It reminds me of Steve Jobs profile on 60 minutes where, when he was discussing why he went with the ‘think different’ marketing campaign, he talked about to Walter Isaacson (The biographer) the idea of changing the world, and he turned around to Isaacson and tears were in his eyes.
    From changing the world?
    Is this for real?
    Well it happened.
    Manning cried.
    In his first game.
    On a team that was bad.
    I mean this is just so uncommon and odd and crazy.

    Watch this interview:

    There’s just too much going on in his character profile to be successful – he’s a well rounded individual, but that’s not a hall of fame or pro bowl quarterback. (maybe a pro bowl I don’t know, but outliers is what matters, not carson palmer 1-2 season guys). There’s just too many ‘brain rewards’ other than his devoted *sole reward* for that work ethic to overcome obstacles and other brain ‘entrancers’ – compare Luck’s responses (he keeps mentioning soccer and xbox – all flags) with Manning. (Myron Rolle – I can promise you, is a different person from when he was studying at oxford, where he devotes an entirely huge portion of his day, more than ever before, to football – and he’s a backup thats hoping to make the steelers. There’s something to be siad about football players not being prepared for life, and being like ‘gladiatorial anmals’ – the hall of famers need ‘bail outs’ in the form of support systems to allow their one sidedness to not ruin them as humans (manning waited for children until 34 – both him and Eli married by the time they were 2 years in NFL).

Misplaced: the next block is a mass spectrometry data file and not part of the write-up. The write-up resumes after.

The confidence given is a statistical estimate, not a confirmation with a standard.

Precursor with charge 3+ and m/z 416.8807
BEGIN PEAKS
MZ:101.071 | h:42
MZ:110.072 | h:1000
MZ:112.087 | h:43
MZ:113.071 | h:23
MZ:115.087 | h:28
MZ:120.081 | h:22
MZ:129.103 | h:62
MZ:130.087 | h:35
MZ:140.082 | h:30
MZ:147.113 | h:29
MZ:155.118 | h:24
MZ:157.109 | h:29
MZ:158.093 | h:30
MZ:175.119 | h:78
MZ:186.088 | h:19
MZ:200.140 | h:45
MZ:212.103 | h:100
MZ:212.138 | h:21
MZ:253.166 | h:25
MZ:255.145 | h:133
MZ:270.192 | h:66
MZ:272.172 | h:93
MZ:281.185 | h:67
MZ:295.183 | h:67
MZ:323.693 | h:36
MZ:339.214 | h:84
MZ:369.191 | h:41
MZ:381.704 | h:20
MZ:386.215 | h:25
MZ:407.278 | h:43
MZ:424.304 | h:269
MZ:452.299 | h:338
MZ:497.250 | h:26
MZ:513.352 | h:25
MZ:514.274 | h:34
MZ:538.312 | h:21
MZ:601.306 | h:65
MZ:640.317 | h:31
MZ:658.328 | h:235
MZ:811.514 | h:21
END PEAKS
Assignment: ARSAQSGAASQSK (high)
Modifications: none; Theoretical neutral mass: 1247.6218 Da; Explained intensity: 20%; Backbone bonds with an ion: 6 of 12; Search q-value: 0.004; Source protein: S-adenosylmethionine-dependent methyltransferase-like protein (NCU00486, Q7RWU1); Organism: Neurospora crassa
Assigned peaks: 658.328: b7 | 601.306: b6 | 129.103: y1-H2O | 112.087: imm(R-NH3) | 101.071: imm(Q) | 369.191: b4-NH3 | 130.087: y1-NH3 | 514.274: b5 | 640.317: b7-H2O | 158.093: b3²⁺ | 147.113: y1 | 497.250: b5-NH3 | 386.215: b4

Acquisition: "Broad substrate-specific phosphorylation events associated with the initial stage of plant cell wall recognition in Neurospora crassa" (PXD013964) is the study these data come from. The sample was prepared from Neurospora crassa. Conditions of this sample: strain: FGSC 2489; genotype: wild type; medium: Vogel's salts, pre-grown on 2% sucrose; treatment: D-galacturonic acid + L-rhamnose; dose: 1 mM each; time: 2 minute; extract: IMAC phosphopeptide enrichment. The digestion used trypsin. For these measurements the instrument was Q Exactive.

There’s probably more psychology and ideas in quarterback play than in Nature Reviews.

  • You’re forgetting to mention one important piece of information: RG3’s poor Wonderlic score.

    No current elite NFL quarterback scored under 25.

  • Eric Hoffpauir

    Yeah. Generally, a statement beginning with “I’m not _____, but” means that they are about to confirm that they are _____. (racist, sexist, an asshole, etc.)

  • Hi Chris,

    I am a big fan of your blog, been reading it for a year now. May I ask what truly separate a conventional college Quarterback from a Pro Quarterback? Here are some I can think of:

    1) Pocket presence, being about to step up into the pocket when needed
    2) Being about to keep eyes down field when facing pressure
    3) Reading defense (pre snap)
    4) Doing multiple read and adjustment (post snap)
    5) Throwing the deep out route

    Are there anything else?

    Sorry for my bad English. I am all the way from Hong Kong and still trying to learn this game of football. Thanks!